Towards becoming an ‘asset-based’ charity

In my recent report, Meeting as Equals, for the Royal Society of Arts and the National Council of Voluntary Organisations, I gathered examples of charities which have reshaped themselves around the goal of being ‘asset-based’: looking for people’s strengths, capacity and potential, not just their needs or problems, and as a result being more willing to be led by people as equals, sharing responsibilities, resources and even ownership of organisations which had previously been controlled by a very different group of people to those who a charity set out to serve.

You can’t do ‘a bit’ of asset-based thinking: it’s all or nothing. The table below is adapted from the report and sets out some key behaviour and goal changes across every aspect of a charity’s work, from leadership, to fundraising, to frontline support.

Many charities talk about being asset-based, and lots claim they always have been. A key test of those claims will be to look at those parts of charity’s operations where the pressure is greatest to think and act in a traditional, top-down way, such as fundraising for instance, where charities can be most tempted to fall back on images of need and vulnerability, and least likely to co-design messages with people who draw on their support. These are also where the greatest opportunities may be: when we are allowed back out on high streets again, how much more powerful it would be to meet people who have benefitted from being part of a charity, rather than be accosted by street fundraisers who know little about the organisation and its cause.

I discussed some of these ideas with the RSA’s Matthew Taylor in a podcast here.

As ever, I’d be interested to hear your views.

The area of change Where we might be now Towards becoming an asset-based charity
Relationships We are there to serve our beneficiaries. We are leaders. We meet people as equals.

We are allies.

Recruitment We value a narrow range of expertise. Our team come from different communities, groups or backgrounds to our beneficiaries. People with lived experience volunteer, work and lead at every level. We recruit from the communities we work within. We embody the diversity and equality we call for.
Structure and scale We have a hierarchical structure with many management layers. We spend significant amounts on staff turnover and responding to failure. We create autonomous frontline roles, and devolve decision-making and power down to the most local level.
Campaigning We set the agenda, deploy our expertise and engage stakeholders in our campaigns. Our work often happens behind closed doors. We find and develop leaders within the groups and communities we serve. We enable people to identify and gather around the issues most important to them, sharing our knowledge and networks.
Communications We set the agenda and manage our stakeholders and our reputation. We police our brand and pursue reputation management when there’s a crisis. We share our platform: enabling people to share their stories on their own terms. We curate and co-create content. We don’t seek message and brand control. We prioritise transparency and trust when we make mistakes.
Fundraising We raise funds for our beneficiaries with hard-hitting campaigns which set out their problems. We compete for attention and seek every opportunity to make an ask. Fundraising messages are co-designed and co-delivered by people with lived experience. We build communities before asking for money. We give people more choice over how their money is used.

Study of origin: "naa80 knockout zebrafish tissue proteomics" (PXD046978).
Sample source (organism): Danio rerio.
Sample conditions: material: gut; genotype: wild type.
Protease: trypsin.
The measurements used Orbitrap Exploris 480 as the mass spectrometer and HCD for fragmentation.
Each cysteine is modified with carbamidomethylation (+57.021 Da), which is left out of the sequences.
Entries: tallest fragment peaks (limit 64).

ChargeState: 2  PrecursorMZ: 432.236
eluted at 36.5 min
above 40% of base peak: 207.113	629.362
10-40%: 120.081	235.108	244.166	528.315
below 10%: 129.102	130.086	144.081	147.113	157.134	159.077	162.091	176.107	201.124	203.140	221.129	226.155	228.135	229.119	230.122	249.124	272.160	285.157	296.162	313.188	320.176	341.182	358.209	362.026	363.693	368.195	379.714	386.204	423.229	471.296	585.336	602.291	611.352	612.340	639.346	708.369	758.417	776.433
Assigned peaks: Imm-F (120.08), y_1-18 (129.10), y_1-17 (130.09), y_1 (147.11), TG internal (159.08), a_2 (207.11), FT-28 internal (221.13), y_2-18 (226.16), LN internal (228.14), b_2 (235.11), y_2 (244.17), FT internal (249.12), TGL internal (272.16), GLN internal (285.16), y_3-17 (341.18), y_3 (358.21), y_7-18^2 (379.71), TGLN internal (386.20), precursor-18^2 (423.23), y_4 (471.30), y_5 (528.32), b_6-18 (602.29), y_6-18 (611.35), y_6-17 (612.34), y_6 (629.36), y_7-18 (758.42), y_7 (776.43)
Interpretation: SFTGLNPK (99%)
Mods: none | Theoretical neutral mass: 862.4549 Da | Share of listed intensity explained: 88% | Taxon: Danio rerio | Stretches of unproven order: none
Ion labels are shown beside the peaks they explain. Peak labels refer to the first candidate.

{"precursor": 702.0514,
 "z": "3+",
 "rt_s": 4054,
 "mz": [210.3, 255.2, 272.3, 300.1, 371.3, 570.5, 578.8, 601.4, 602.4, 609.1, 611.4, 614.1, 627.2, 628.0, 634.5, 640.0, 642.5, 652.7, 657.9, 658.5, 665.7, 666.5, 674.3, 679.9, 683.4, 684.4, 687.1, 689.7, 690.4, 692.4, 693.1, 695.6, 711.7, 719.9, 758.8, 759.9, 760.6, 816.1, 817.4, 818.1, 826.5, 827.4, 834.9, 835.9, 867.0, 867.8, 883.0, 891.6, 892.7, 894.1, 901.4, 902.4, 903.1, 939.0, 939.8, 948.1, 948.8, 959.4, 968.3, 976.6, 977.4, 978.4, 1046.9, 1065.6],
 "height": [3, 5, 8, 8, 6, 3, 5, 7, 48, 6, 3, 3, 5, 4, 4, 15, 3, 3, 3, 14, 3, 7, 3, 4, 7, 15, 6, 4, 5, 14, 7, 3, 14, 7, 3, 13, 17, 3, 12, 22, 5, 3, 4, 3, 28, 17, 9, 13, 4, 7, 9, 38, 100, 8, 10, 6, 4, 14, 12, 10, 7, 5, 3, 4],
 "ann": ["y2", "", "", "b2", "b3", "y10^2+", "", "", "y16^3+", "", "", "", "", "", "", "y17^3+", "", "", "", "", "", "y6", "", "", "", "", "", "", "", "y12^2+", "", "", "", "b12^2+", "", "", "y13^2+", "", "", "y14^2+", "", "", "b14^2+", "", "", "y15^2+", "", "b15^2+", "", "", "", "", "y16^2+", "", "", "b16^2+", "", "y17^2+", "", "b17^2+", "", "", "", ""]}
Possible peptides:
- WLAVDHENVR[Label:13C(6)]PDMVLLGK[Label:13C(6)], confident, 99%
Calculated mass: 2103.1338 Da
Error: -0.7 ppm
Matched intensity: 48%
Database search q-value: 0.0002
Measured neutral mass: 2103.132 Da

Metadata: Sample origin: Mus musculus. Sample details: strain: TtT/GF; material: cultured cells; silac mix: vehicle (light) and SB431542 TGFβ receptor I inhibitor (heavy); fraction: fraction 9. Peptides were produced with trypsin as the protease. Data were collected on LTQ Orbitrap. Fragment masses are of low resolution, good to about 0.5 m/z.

Strategy, decision making, ownership Our senior management and board has limited accountability to our beneficiaries in setting our strategy and priorities. Consultation groups lack power, a mandate and networks. We include an expert by experience on boards and committees, but worry it’s tokenistic. We invest in citizens’ capacity to lead us at every level, building our leaders’ skills, networks and career progression opportunities. We build co-ownership into local and national work informally, and through mutual ownership models.

Meeting as equals

My new report, Meeting as equals: Creating asset-based charities which have real impact, will be published by the RSA and NCVO and launched online at an RSA seminar on Thurs 28th January 2021: here

2020 was a year of extremes for voluntary organisations and volunteering. Hundreds of thousands of people have stepped forward to offer to help during the pandemic, including three quarters of a million wishing to help the NHS, people volunteering to help with the vaccination programme, and uncounted thousands setting up mutual aid groups for their street or neighbourhood. Meanwhile hundreds of much-loved charities are providing more support than ever while teetering on the edge of financial collapse as fundraising and earned income has plummeted.

Many charities, like many households and communities, are in survival mode. But for those charities which are able to survive, what then? The future that we might have predicted a year ago has disappeared. Even as many of us live day-to-day, a new future is beginning to emerge. Charities can wait for it to become clear before reacting to it, or we can do what we have always done at times of societal upheaval and be part of shaping it.  

To do that, we don’t just need to overcome our immediate financial challenges, but to recognise and engage with the reputational, public trust and financial crises we were facing as a sector before the pandemic hit. Those issues haven’t gone anywhere. Some were rooted in the difficulties of running organisations which can be complex, large and under financial pressure, while demonstrating the close relationships with community and the very human ethos which all of us expect from charities. Many rose to that challenge and won large public service contracts through responding to the pressure on charities to professionalise and become more commercial and competitive. But after ten years of government funding shrinking far below the level needed for consistently exceptional quality, and some private sector organisations co-opting the language of community to talk about their customers, the challenge now is for charities to demonstrate that we are different. That we can draw on community action just as much as service expertise and that we work in ways which drive the social changes we call for.